Mickelson battles rain to keep grip on British Open lead

ReutersTROON, Scotland -- Phil Mickelson followed up his major championship record-tying round with a 2-under 69 on Friday for a one-stroke lead in the 145th Open Championship at Royal Troon Golf Club.In blustery, rainy conditions for his last 10...

Phil Mickelson of the U.S. lines up a putt on the 12th green during the second round of the British Open at Royal Troon, Scotland. REUTERS/Craig Brough
Keegan Bradley of the U.S. lines up a putt on the 16th green during the second round of the British Open on Friday at Royal Troon, Scotland. (Photo by Paul Childs / Reuters)

TROON, Scotland - Phil Mickelson followed up his major championship record-tying round with a 2-under 69 on Friday for a one-stroke lead in the 145th Open Championship at Royal Troon Golf Club.
In blustery, rainy conditions for his last 10 holes, Mickelson controlled his game and scrambled to get to 10-under 132 midway through the British Open to lead Henrik Stenson, who shot a 65.
“I really enjoy the challenge that this weather and these elements provide,” Mickelson said. “I thought it was a good round to back up the low round yesterday. I played kind of stress-free golf again. I made one or two bad swings that led to bogeys but for the most part kept the ball in play.”
Keegan Bradley and Soren Kjeldsen are tied for third and three shots off the lead after each shot a 68. They are two strokes ahead of defending champion Zach Johnson, who bogeyed the last hole for a 70.
The 46-year-old Mickelson fired an 8-under 63 on Thursday in the opening round, coming within a lipped-out birdie putt on the final hole for a major championship scoring record.
Mickelson heads to the weekend trying to become the oldest Open champion to lift the Claret Jug since Tom Morris in 1867. Mickelson turned 46 last month and Morris was 46 years and 102 days old when he won at nearby Prestwick 149 years ago. The oldest winner of any major is Julius Boros, who was 48 when he won the 1968 PGA Championship. Next is Jack Nicklaus, who was 46 when he won the 1986 Masters.
Mickelson, who got a break on the front nine before the steady rain came and made conditions difficult for players, birdied three of the first eight holes, including a near ace at the par-3 eighth.
On the back nine as rain came down harder, Mickelson made his first bogey of the tournament at the 12th, birdied the 14th and made bogey at the 15th.
“If I look back to my mid-30s, I am 35 pounds lighter, in better shape than I was and can manage the symptoms of my psoriatic arthritis,” Mickelson told the BBC. “I feel stronger and in a better condition than I have ever been.
“I can’t see why I can’t play my best golf in the coming years. I am optimistic about this week and the coming years and the opportunities to add to my resume.”
Mickelson, a five-time major champion and 42-time winner on the PGA Tour, has not won since the 2013 Open at Muirfield.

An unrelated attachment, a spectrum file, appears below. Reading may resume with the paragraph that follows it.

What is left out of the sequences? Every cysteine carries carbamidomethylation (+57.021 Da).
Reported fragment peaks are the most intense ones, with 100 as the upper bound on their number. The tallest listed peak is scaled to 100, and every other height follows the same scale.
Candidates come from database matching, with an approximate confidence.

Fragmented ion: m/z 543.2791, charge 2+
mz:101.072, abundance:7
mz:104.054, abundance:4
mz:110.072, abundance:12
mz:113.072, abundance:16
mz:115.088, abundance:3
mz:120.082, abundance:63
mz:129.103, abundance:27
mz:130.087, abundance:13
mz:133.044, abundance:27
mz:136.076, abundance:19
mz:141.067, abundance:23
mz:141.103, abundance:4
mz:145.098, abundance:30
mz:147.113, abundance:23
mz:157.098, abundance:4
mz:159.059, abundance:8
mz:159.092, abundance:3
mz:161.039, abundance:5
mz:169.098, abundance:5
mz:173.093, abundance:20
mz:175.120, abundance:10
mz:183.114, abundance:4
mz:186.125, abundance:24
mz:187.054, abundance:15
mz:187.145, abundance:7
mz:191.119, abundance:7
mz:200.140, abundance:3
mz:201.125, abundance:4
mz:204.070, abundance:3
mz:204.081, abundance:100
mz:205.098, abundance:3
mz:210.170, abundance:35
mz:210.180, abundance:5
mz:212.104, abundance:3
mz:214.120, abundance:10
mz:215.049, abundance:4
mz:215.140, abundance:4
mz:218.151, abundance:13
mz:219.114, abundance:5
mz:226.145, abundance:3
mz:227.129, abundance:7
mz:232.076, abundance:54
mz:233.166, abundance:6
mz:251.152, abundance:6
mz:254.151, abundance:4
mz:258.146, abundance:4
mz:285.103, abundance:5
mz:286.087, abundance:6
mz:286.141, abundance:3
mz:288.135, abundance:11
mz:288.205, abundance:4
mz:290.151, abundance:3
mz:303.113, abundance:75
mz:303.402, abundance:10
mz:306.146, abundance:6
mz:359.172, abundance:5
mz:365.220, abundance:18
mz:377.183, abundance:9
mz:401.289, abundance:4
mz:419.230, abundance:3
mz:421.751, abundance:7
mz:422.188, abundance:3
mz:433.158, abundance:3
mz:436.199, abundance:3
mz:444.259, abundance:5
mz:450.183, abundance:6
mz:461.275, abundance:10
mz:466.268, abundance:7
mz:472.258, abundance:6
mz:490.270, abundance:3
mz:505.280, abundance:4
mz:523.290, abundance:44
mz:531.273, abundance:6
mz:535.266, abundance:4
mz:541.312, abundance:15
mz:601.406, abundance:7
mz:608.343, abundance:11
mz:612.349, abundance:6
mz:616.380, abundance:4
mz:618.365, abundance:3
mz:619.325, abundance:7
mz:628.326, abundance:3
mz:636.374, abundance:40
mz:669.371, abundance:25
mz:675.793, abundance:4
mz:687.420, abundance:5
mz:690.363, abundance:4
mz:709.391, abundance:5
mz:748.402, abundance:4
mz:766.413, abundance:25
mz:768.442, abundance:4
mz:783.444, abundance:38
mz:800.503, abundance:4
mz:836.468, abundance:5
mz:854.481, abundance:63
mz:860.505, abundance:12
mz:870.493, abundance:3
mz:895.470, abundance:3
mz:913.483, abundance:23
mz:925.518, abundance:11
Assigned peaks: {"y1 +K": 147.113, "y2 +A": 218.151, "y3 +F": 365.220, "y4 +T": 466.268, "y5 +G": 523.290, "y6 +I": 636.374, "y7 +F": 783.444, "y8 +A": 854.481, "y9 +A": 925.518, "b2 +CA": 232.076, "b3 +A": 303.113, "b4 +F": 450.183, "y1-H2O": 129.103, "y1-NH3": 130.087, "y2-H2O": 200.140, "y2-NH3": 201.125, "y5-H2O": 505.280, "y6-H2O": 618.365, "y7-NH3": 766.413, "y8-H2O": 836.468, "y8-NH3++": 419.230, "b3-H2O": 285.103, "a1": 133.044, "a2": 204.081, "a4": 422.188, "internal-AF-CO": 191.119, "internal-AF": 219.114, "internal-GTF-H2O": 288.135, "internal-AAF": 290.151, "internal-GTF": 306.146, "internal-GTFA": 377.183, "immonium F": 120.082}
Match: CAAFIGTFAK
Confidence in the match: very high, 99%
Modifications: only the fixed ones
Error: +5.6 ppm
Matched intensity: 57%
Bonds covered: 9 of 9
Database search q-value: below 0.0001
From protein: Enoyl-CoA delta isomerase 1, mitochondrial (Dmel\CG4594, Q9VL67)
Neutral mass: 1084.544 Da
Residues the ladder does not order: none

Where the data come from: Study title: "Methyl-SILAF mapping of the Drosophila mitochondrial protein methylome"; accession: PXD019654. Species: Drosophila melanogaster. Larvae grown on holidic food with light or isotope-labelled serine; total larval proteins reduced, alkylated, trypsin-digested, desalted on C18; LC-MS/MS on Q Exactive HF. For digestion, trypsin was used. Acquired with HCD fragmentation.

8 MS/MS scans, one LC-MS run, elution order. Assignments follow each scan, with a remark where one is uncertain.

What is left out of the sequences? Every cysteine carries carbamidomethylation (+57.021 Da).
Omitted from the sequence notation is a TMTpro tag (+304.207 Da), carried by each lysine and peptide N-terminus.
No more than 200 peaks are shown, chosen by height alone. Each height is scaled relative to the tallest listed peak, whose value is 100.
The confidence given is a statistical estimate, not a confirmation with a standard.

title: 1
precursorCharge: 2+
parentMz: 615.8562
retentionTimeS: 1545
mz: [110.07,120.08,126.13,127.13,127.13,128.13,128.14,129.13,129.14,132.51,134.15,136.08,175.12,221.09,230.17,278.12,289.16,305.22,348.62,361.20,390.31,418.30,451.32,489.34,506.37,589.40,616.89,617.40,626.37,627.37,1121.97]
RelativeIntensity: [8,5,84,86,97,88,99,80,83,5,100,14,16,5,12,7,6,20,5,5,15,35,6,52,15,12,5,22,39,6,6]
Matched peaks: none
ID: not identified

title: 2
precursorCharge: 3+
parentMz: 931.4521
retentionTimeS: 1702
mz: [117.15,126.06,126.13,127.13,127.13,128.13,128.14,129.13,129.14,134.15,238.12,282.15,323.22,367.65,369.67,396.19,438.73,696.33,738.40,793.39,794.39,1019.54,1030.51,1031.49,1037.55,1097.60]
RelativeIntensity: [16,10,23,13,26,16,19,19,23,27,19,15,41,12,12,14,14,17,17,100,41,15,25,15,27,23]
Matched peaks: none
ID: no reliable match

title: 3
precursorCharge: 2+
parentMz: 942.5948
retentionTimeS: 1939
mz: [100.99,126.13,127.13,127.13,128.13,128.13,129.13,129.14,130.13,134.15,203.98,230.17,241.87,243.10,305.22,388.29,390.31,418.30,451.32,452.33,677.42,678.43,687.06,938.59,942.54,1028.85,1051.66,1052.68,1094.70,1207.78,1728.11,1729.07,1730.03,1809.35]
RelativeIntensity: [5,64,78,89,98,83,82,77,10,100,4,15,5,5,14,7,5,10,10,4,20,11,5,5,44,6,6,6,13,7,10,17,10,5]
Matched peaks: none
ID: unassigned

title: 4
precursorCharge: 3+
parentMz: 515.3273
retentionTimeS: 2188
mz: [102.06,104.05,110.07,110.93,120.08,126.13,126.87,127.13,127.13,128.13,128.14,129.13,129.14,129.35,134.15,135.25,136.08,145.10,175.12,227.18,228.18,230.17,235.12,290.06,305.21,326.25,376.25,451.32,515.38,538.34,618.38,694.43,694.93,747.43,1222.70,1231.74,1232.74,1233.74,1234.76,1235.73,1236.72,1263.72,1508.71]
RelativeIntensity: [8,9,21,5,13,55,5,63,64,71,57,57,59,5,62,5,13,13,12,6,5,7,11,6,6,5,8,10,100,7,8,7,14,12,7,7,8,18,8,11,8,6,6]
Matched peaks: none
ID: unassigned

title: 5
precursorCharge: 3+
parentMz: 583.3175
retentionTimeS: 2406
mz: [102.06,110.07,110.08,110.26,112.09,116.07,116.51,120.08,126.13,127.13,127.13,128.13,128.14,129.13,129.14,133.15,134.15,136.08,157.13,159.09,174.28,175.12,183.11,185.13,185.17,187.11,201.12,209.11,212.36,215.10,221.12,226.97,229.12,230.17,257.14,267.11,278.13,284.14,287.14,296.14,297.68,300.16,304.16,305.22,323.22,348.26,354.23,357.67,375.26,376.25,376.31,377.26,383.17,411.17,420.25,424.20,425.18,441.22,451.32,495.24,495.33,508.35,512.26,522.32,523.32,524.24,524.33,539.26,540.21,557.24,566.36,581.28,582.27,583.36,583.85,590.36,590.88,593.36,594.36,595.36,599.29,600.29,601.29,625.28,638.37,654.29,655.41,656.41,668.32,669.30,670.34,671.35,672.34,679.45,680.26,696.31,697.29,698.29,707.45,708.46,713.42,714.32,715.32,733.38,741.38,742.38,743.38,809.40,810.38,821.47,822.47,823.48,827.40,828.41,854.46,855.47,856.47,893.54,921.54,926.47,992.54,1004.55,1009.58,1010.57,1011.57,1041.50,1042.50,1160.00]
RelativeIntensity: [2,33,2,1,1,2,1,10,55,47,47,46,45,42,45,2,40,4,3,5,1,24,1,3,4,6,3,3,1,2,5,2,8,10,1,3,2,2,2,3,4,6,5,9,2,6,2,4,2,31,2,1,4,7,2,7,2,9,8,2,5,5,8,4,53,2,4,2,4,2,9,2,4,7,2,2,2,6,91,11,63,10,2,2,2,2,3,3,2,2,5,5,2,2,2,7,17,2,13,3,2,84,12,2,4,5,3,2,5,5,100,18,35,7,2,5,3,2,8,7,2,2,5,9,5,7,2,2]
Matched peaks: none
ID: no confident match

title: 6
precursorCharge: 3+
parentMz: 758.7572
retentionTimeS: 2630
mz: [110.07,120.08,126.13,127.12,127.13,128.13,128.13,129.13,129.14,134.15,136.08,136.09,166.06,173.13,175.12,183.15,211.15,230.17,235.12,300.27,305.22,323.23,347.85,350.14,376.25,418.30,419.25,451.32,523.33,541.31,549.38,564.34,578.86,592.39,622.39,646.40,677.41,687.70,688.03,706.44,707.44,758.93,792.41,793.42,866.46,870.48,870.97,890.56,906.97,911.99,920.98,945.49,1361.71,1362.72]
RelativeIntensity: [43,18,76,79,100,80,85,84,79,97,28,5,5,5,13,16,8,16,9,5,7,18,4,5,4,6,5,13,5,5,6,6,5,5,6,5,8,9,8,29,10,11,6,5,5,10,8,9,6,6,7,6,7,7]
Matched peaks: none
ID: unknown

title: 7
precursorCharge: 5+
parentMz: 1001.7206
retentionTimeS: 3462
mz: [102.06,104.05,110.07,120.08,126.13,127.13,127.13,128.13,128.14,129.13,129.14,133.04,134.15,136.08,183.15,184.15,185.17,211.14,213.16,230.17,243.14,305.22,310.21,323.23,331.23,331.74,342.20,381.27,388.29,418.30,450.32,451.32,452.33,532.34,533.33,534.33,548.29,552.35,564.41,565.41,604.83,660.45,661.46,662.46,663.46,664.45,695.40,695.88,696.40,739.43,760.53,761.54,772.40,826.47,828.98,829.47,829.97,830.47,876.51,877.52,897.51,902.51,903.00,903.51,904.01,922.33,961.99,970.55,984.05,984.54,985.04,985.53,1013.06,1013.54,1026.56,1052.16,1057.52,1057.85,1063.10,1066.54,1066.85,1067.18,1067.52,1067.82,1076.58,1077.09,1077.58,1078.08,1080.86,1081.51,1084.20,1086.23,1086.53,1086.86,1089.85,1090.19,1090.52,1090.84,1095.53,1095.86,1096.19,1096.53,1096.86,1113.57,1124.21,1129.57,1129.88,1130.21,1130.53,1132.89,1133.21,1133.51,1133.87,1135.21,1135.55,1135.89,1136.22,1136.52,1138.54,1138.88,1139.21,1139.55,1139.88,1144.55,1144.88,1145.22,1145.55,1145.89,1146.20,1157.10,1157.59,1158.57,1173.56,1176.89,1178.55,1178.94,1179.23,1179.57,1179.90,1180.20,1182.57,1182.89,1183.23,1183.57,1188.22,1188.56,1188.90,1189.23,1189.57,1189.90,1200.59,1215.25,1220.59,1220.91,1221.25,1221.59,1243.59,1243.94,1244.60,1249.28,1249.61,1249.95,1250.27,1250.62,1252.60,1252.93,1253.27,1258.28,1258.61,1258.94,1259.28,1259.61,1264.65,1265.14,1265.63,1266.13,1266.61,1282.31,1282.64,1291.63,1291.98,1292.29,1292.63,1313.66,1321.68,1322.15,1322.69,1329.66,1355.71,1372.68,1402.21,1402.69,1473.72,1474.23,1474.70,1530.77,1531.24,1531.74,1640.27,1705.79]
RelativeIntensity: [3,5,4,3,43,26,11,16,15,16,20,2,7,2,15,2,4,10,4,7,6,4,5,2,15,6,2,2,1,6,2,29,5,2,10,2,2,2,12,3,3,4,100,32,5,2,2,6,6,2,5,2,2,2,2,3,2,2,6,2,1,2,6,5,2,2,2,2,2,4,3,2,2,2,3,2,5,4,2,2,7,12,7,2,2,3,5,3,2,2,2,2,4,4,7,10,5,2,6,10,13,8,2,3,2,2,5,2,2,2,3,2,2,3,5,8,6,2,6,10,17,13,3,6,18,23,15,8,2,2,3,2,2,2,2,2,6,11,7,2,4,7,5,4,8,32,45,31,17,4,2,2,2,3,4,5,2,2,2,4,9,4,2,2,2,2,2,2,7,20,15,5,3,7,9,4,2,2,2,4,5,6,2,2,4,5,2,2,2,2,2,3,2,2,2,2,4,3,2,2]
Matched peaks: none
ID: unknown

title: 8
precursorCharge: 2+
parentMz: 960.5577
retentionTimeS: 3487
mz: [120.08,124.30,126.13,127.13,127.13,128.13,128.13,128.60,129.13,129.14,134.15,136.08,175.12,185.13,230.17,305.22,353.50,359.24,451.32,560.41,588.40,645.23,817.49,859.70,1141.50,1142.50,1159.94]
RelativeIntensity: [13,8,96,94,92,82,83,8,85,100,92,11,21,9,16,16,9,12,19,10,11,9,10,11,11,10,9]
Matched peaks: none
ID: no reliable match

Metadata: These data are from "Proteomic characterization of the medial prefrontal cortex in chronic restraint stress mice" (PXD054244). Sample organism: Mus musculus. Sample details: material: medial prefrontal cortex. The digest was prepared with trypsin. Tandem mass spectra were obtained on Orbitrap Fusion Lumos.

“It’s a lot easier having already held it,” Mickelson said. “Winning the Open was the greatest challenge of my career, and I’ve already done it. I would love nothing more than to add another one. But knowing I’ve already done it takes the pressure off.”
The 40-year-old Stenson won three weeks ago at the BMW International in Germany, his 10th victory on the European Tour. He is ranked sixth in the world - the highest-ranked player without a major championship.
“I was five back of Phil from yesterday, so of course I was hoping to gain a little, and the way it turned out I gained quite a lot,” said Stenson, who shot a 32 on the back nine. “It’s still early in the tournament, though. We’re only halfway through or not even there. But so far, so good. It’s not easy out there. It’s a great result, really.”
Bradley is back on the leaderboard at a major. This is the last of his five-year exemption based on his PGA Championship victory in 2011. Bradley hasn’t won any tournament in four years and is ranked No. 120 in the world.
“It’s just more fun to play well,” Bradley said. “It’s extra hard to play well and not see the scores, and that’s kind of what’s been happening to me over the last couple of months. That’s actually harder than playing. ... Everybody comes up to me and says, ‘What’s wrong with you?’ And that’s the toughest. Because I tell them, ‘I’m fine.’ I’m enjoying the challenge of getting better.”
World No. 1 Jason Day is 1-over and tied for 41st after a second-round 70. No. 2 Dustin Johnson shot a 69 and is 2-under, eight shots back in a tie for 15th, along with No. 4 Rory McIlroy, who made four bogeys in five holes for a 71.
No. 3 Jordan Spieth shot a 75 and No. 5 Bubba Watson a 76, and both are at 4-over, the cut line for 67th place.
A second-round 76 led Ernie Els to a fourth missed cut - by one stroke - in his past seven British Opens.
Ben Curtis, The Open champion in 2003, recorded a sextuple-bogey 10 at the par-four fourth, hitting his ball into three different bunkers. He finished with a 12-over 83 and a cumulative score of 18-over 160, missing out on the weekend for the third year in a row and seventh time in the last eight years.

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